Urgent action is needed to preserve wetlands in order to reduce possible debilitating loss from flooding caused by climate change, the Insurance Bureau of Canada says.
A new IBC report urges communities to consider natural or “green” infrastructure to limit their flood risk. IBC collaborated with the Intact Centre on Climate Adaptation (Intact Centre) and the International Institute for Sustainable Development (IISD) in this initiative to help communities address their economic risk associated with climate change.
“Nature conservation and climate resilience go hand in hand,” said Craig Stewart, Vice-President, Federal Affairs, IBC. “This report emphasizes that coastal and inland flood risk can be reduced by conserving and restoring natural infrastructure, such as wetlands and coastal marshes, and that the return on investment of natural infrastructure can at times exceed that of built infrastructure, such as dams and dikes. Nature can be our best friend in lowering the risk of exposed communities.”
The IBC study was released on the heels of an Ontario Streams report that says almost eight square kilometres of wetlands were lost from the Lake Simcoe Watershed between 1999-2002 and 2013-2016. The chief causes for loss of wetlands were agriculture and development. For details, see the article in the 2018 Autumn issue of Lake Simcoe Living at https://www.lakesimcoeliving.com/issues/2018-autumn/#p=8
In 2016, in response to consumer needs, the property and casualty insurance industry began offering homeowners products that cover overland flooding. Meanwhile, governments are shifting the financial risk of floods from taxpayers to homeowners and private insurers. Currently, for every dollar of losses borne by insurers in Canada, three to four dollars are absorbed by governments and home and business owners.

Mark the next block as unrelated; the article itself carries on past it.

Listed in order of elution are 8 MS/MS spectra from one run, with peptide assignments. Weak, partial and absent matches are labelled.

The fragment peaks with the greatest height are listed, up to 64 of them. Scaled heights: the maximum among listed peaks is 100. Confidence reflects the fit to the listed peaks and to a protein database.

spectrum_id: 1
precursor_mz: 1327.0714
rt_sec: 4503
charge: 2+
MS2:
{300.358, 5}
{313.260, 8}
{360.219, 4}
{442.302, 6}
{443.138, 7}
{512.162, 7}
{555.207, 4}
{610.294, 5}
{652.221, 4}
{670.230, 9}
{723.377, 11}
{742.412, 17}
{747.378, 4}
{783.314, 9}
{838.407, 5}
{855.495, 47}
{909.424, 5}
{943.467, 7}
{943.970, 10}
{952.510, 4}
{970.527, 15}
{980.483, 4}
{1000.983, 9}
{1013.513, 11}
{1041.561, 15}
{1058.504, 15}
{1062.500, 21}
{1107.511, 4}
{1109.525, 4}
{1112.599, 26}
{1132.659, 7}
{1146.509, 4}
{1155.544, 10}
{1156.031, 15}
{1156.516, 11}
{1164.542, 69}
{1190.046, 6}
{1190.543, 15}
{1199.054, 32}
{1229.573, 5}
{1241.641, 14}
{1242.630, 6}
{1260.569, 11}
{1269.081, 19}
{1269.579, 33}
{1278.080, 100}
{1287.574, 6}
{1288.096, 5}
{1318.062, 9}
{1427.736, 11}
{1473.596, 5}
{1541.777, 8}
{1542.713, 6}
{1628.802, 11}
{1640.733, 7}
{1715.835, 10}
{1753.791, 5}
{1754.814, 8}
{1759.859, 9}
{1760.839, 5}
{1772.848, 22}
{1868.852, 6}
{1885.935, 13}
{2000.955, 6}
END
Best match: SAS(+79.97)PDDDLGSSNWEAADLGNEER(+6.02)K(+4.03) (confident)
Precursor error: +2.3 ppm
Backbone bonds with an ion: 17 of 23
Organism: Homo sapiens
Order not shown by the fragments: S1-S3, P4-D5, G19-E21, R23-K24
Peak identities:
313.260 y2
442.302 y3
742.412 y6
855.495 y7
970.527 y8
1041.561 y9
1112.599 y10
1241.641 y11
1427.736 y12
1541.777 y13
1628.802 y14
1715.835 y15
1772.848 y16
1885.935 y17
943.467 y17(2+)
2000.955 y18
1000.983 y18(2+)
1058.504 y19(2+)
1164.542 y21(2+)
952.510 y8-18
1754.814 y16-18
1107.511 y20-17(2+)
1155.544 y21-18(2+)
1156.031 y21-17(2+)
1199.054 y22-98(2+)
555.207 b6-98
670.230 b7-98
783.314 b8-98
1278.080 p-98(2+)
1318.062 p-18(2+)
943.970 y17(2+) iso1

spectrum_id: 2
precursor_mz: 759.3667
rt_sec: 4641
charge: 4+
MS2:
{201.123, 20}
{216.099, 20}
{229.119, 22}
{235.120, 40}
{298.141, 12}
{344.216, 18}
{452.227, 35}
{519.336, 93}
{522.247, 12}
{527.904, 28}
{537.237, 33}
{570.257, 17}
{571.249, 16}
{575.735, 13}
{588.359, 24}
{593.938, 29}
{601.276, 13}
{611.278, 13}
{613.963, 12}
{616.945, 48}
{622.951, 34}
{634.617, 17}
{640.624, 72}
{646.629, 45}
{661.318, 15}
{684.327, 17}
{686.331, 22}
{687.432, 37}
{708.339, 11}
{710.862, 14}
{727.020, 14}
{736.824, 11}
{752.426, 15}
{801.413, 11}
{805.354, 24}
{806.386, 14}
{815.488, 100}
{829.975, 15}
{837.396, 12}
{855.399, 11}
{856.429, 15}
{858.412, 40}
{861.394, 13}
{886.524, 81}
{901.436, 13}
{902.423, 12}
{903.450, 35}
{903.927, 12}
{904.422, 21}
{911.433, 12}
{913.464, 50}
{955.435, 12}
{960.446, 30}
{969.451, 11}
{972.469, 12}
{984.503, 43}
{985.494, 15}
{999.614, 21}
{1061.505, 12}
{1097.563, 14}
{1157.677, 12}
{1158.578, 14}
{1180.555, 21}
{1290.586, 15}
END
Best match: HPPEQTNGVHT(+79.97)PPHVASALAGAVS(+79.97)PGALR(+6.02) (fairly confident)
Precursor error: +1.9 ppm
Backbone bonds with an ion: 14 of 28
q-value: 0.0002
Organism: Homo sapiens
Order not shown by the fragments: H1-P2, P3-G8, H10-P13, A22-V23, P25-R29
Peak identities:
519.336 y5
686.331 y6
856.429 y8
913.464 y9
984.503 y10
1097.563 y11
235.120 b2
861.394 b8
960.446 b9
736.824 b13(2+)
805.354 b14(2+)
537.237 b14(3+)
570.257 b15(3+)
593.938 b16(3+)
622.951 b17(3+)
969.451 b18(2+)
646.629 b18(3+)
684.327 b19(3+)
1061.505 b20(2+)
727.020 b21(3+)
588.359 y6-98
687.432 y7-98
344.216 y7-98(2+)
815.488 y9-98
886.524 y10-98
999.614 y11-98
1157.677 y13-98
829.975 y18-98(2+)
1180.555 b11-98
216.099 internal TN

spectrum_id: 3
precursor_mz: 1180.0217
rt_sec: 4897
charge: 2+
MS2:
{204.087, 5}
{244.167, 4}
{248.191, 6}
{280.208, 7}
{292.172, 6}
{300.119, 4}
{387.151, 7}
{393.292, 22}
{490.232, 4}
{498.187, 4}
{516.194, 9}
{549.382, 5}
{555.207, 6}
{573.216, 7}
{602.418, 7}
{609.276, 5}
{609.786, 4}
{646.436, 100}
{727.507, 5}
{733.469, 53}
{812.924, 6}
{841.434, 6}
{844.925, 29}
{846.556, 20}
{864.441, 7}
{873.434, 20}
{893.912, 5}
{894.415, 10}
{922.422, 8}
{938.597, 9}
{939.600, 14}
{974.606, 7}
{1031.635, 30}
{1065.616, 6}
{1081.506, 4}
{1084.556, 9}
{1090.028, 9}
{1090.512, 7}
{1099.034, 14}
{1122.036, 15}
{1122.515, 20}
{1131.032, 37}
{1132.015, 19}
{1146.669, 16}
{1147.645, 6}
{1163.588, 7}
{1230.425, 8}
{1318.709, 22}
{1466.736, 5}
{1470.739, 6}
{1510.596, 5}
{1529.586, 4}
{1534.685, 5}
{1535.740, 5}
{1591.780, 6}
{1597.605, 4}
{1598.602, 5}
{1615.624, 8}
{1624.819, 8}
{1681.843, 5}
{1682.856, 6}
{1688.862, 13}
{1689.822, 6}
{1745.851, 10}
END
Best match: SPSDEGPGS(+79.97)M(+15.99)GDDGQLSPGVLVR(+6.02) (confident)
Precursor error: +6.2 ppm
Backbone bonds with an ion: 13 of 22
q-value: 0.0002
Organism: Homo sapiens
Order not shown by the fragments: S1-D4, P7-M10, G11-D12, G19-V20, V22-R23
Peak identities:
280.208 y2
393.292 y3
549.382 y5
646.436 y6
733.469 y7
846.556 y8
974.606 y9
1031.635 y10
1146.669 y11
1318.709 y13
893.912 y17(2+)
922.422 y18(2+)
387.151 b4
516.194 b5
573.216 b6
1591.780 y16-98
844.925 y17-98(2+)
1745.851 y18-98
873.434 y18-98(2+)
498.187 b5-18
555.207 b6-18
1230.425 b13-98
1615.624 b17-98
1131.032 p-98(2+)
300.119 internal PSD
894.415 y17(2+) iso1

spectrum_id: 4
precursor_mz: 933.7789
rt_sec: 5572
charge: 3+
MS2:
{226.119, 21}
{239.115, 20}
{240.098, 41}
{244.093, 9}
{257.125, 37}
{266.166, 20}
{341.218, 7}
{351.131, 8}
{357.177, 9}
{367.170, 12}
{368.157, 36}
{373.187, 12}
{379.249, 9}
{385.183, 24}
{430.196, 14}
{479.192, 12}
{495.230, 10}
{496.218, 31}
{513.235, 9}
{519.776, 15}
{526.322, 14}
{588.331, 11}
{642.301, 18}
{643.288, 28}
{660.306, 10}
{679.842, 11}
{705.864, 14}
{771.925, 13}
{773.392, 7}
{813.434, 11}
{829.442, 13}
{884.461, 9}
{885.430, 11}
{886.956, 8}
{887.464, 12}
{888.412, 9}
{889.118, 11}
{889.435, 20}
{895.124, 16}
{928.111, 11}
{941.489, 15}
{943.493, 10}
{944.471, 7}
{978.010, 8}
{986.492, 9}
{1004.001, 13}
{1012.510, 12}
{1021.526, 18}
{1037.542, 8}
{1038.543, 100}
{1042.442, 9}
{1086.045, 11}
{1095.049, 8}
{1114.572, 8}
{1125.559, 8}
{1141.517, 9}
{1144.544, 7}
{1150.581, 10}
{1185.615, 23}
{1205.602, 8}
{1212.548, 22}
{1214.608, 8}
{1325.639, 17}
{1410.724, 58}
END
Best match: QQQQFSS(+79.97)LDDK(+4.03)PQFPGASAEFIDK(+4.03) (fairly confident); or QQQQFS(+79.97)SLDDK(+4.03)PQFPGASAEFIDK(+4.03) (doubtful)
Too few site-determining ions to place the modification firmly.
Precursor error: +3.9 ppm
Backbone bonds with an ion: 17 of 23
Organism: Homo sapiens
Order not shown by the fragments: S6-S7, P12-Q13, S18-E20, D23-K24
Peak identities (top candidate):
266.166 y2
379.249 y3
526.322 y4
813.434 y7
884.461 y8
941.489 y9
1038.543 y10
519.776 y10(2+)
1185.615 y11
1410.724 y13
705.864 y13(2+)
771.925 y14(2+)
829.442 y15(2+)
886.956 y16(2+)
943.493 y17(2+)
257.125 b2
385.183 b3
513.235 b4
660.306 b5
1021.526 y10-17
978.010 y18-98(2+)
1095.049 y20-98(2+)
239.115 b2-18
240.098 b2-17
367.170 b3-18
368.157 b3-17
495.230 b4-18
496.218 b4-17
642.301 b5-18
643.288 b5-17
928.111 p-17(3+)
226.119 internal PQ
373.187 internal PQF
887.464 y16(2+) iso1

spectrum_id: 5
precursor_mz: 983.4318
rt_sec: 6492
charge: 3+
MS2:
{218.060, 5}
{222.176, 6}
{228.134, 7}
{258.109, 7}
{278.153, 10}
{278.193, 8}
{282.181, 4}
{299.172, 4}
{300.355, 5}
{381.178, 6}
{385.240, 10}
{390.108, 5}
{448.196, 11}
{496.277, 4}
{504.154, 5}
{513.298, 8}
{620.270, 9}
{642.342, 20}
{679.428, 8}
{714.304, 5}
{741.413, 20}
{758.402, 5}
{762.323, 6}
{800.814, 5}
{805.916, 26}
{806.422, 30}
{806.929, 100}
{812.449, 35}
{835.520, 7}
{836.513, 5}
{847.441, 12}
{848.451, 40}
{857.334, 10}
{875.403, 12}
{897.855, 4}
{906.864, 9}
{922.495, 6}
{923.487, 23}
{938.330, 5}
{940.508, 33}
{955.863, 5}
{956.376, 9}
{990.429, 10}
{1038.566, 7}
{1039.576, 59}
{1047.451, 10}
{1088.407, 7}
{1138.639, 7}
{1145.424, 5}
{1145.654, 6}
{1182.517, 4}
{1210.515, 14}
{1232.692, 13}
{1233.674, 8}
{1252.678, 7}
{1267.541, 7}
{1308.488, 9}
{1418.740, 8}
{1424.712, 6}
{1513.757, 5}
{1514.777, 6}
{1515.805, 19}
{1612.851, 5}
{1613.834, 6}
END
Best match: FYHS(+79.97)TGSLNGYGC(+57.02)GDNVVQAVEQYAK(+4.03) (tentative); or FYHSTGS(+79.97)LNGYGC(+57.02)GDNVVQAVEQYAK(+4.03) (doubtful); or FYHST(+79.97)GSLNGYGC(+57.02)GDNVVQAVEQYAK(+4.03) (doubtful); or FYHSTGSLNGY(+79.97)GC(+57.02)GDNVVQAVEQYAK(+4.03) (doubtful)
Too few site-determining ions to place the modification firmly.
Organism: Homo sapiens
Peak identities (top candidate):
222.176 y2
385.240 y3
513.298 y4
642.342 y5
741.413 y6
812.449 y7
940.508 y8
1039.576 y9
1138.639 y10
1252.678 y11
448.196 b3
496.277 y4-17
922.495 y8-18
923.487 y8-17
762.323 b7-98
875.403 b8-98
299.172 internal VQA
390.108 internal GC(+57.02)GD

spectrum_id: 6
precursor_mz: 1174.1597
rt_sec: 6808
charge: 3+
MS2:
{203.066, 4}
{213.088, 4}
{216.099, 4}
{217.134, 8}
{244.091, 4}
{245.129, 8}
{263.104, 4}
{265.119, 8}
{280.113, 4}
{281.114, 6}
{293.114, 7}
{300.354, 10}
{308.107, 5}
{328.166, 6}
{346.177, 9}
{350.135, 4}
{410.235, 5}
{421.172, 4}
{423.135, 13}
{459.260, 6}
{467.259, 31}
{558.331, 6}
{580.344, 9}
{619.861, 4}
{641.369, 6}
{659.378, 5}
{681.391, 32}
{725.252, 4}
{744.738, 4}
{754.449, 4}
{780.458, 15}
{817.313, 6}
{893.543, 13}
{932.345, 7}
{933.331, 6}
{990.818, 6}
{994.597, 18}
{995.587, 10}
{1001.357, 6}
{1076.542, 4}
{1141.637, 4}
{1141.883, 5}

“Property and casualty insurance payouts from extreme weather have more than doubled every five to 10 years since the 1980s,” said Stewart.
“Coastal and inland flood risk is rising across the country as a result of extreme weather events driven by climate change. Insurance companies are on the frontlines of helping Canadians cope with the impacts of the changing climate, paying out over $1.5 billion in the last 12 months alone.”
As a general rule, the most cost-effective means to mitigate flooding using natural infrastructure are to:
- retain what you have
- restore what you’ve lost and
- build what you must.
The use of natural infrastructure for climate adaptation is still a novel approach. Accordingly, the documentation, monitoring and reporting of the actual benefits versus the actual costs incurred from the time of project implementation is critical for further driving the “value for money” business case for natural infrastructure investments.
“Natural infrastructure, such as an inland or coastal wetland, is not mere decoration,” says Dr. Blair Feltmate, Head, Intact Centre on Climate Adaptation. “It limits flood risk and the downstream discharge of pollutants, while at the same time supporting biodiversity. In response, every attempt should be made to retain and restore natural infrastructure today, if we are to avoid unconscionable economic, social and environmental losses tomorrow.”
Anne Hammill, Director of the Resilience Program at IISD, said: “Natural infrastructure can be more cost efficient than built infrastructure. This is critical because with climate change, more frequent and intense weather events are becoming the new normal and leading to escalating costs. Natural infrastructure can offset millions in spending and offer multiple environmental and social benefits compared to traditional grey infrastructure systems.”